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Health Board Pushes to Extend Contract Tracing Program

The McLean County Board of Health met Wednesday, April 14, 2021.

Members of the McLean County Board of Health said Wednesday that it's a priority to maintain the county’s full COVID-19 contact tracing program.

The Illinois Department of Public Health (IDPH) has OK'd extending the program through Dec. 31. County health department administrator Jessica McKnight explained, however, that current funding won't cover the 50-person staff through that date.

During Wednesday’s board meeting, she and the department's clinical services administrator, Tammy Brooks, shared a staffing reduction plan: cutting tracers by more than half -- from 50 to 20 on June 1, and then to 10 after Aug. 31. The tracers also are trained to work at the county’s COVID-19 call center.

However, in light of rising COVID cases and uncertainties surrounding the pandemic's timeline, the board overwhelmingly supported finding ways to continue a full staff of 50 tracers.

“I don’t think we should be driven by money on this. This is a public health issue and we need to do what we have to do” within limits, said board member Susan Schafer.

McKnight estimated the extension would require more than $500,000 with only a reduced staff of 20 tracers. If the department were to keep the current staff of 50, and need to continue vaccine clinics the cost could be much higher. She said the department has requested $180,000 from IDPH, but she hasn’t learned whether the agency will provide that funding. 

A month ago, the reduction in staff seemed a reasonable transition, she said. Now, COVID cases are on the rise again. “But we have to balance out how many staff we think we need, and how many we can pay for,” said McKnight.

Several board members said the county should explore different avenues for maintaining the 50-person tracing team. Federal American Rescue Act money heading to McLean County can be used for the contact tracing budget, said Schafer, adding the health department also could use its reserves to meet the need.   

Pointing to COVID variants that are emerging, and no idea how long the pandemic will continue, Schafer said keeping tracers who already are trained is important.

“If we need to use the fund balance … we’re in support of that,” said board president Carla Pohl, who noted retaining the already-trained staff should be the goal.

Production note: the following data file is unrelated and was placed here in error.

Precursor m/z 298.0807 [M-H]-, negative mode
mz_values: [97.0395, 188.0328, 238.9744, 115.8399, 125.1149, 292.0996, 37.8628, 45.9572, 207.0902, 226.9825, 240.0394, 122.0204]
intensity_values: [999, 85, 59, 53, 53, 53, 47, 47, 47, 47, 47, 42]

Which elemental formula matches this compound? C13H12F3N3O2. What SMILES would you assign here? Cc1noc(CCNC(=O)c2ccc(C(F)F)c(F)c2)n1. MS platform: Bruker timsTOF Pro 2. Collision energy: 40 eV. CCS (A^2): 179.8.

The department will try to get the federal COVID relief first, of course, she said. But the reserves will be available if needed. 

“The numbers have started going up again, and this is not the time to let up on our effort,” added board member Sonja Reece. “The public is counting on us to do this, and to do a thorough job. There’s no one else doing this particular work.” 

Virtual town hall in Spanish

In an effort to reach the county’s Spanish-speaking residents, the department is hosting another virtual town hall as part of its health equity task force.

The vaccination facts forum, from 6 to 7 p.m. April 20, aims to help reduce vaccine hesitancy among one of the demographics hardest hit by COVID. The department hosted a similar virtual event on Feb. 22 for the Black community, which also sees higher numbers of COVID cases, and lower numbers of vaccine recipients.

“We definitely still have some work to do, to reach our most vulnerable, and make sure that we’re ensuring vaccine equity. And that’s something that we’re going to continue to work on,” said McKnight.

Guille Delgado, principal at Bent Elementary School, will moderate the forum that will include two local Spanish-speaking physicians. Besides the COVID vaccine, the panel will address other health-related issues pertinent to the immigrant community. 

“We’re hoping it will be very relevant for our Hispanic and Latinx brothers and sisters,” said board member Cory Tello. She said the department will be marketing the event on social media and other places, beginning Thursday.

$440,000 to cover mass vaccinations

Also during the virtual meeting, the board voted 8-0 to approve the FY21 COVID-19 mass vaccination contract. Board members Andrew Held and Dr. Alan Ginzburg were absent.

The contract, for up to $440,000, is a federally funded grant handled as an intergovernmental agreement with IDPH.

In other business, the board:

  • Noted vaccine clinic appointments refresh on the department website at 11 a.m. on Thursdays. Everyone 16 and older now is now eligible for the COVID-19 vaccine.
  • Discussed how Moderna and Pfizer vaccines are the only ones currently being used, given the pause in using the Johnson and Johnson vaccine.
  • Discussed ways to attract and retain nursing staff to the department.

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Michele Steinbacher is a WGLT correspondent. She joined the staff in 2020.